Persevering through challenges

Nguyen wasn't prepared for the challenge she faced in the early days in a predominately male-dominated manufacturing industry as a young, inexperienced woman from a migrant background. She was told by one man in the industry there was no way she'd be able to make it in such a traditional sector characterised by male leadership in multi-generational family companies. 

“It was quite disappointing the lack of support I got at that time. For me, every day it was a challenge," she explains.

She did however have the belief of her parents, who were holding onto her success with a thread to keep the family business alive.

“My parents came here with nothing. They backed me and supported me and had two mortgages to give me the funding to support me. I was going against all odds. We would have literally been living in a cardboard box if I wasn’t able to pull it off," she says. 

As an entrepreneur who ventured into various industries before box manufacturing, including beauty, fashion, tattoo artistry, and digital technology, Nguyen, who believes nothing is impossible and that there’s always a way out of a problem, didn’t let anything stop her from finding a solution.

“When someone tells me I can’t do something, I am even more determined to prove them wrong,” she says.

Nguyen’s perspective as a business leader is shaped by her upbringing and seeing the challenges and uncertainties her parents faced when coming to “an unknown place called Australia” to build a better life and a business from scratch.

“Seeing firsthand my parents struggling as migrants coming to Australia, not being able to fit in was something I held close to my heart. My parents gave me the knowledge, my education and understanding of how lucky I am to be here in Australia,” she says.

“When I started Pakko I had to bring those beliefs with me because that embodies who I am as a person. I wanted to give people the employment opportunities to come and work regardless of their background, or if English was their second language, or if they didn’t have the experience. I would take them on and guide them and give them that opportunity.”

With 70 per cent of the Pakko team coming from diverse backgrounds where they speak a language other than English, and 50 per cent of staff being female, creating a culture of diversity and inclusion is incredibly important to Nguyen, as well as sticking to work–life balance practices.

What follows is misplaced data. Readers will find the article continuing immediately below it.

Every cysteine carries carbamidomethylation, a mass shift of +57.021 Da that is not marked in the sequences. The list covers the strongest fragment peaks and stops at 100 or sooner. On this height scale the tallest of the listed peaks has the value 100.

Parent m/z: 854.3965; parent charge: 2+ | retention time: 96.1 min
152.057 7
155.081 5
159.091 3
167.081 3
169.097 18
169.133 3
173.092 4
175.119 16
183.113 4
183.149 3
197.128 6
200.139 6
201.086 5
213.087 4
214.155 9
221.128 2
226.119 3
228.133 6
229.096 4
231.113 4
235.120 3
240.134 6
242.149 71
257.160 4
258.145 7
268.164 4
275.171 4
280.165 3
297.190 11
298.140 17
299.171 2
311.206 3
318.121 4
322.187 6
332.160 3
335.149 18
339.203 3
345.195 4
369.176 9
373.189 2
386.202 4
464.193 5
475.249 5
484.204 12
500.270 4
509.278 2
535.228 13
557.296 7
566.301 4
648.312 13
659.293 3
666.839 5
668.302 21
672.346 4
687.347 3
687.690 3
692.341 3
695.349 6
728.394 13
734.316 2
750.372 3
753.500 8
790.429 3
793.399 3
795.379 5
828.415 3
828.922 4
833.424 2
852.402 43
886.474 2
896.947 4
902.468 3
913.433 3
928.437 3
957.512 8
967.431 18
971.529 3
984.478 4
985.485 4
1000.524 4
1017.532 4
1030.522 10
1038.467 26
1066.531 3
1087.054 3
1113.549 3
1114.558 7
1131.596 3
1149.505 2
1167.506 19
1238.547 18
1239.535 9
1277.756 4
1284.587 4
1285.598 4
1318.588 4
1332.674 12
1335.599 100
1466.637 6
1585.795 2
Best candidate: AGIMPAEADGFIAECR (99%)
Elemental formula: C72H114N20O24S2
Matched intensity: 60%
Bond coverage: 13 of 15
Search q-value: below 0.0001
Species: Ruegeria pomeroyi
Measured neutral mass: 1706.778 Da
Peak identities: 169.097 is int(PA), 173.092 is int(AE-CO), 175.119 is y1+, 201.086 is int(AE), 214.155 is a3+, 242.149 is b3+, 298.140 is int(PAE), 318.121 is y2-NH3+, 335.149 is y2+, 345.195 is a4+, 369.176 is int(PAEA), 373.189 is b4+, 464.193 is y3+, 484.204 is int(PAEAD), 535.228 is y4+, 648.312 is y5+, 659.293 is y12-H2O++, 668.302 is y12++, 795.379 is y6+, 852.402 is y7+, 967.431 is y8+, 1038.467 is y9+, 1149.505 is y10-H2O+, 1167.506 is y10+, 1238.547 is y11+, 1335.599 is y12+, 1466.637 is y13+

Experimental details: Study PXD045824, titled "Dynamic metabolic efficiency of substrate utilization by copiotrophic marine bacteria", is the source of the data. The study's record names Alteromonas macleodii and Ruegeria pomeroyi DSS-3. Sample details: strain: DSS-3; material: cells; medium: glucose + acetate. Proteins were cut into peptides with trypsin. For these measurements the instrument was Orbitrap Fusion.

"I brought colour to this place to try to change it," she says.

“I also invest in coaching and training to ensure every team member can grow and develop as a person. I want them to come to work and feel excited and inspired and feel like they’re contributing to something bigger than themselves.

Future-forward expansion

Nguyen has plans to expand Pakko globally in the next two years, starting with expansion in Asia–Pacific.

“We’re looking to expand our global reach and explore our technology and production capabilities. It’s something we really need to do to stay ahead of the industry,” she says.

However, Nguyen knows how important it is to get the business model right here in Australia first, while keeping innovation front of mind.

“We aim to revolutionise the manufacturing industry through building our own technologies, writing programs and software that communicate with our machinery to streamline our front-end and back-end production processes, ensuring efficiency is there to reduce the costs for our customers without compromising on the quality,” she explains.

Pakko is currently working on technology that will reduce the turnaround time from 10 to 12 working days to just eight working days, which she says is “unheard of”.

Nguyen says they have made manufacturing “fun, young and exciting”, changing the paradigm of a traditional industry. The need for keeping up with technologies, while being mindful of sustainability in a rapidly changing world, is at the forefront of what Nguyen is focusing on as Pakko continues to grow and expand in the manufacturing space.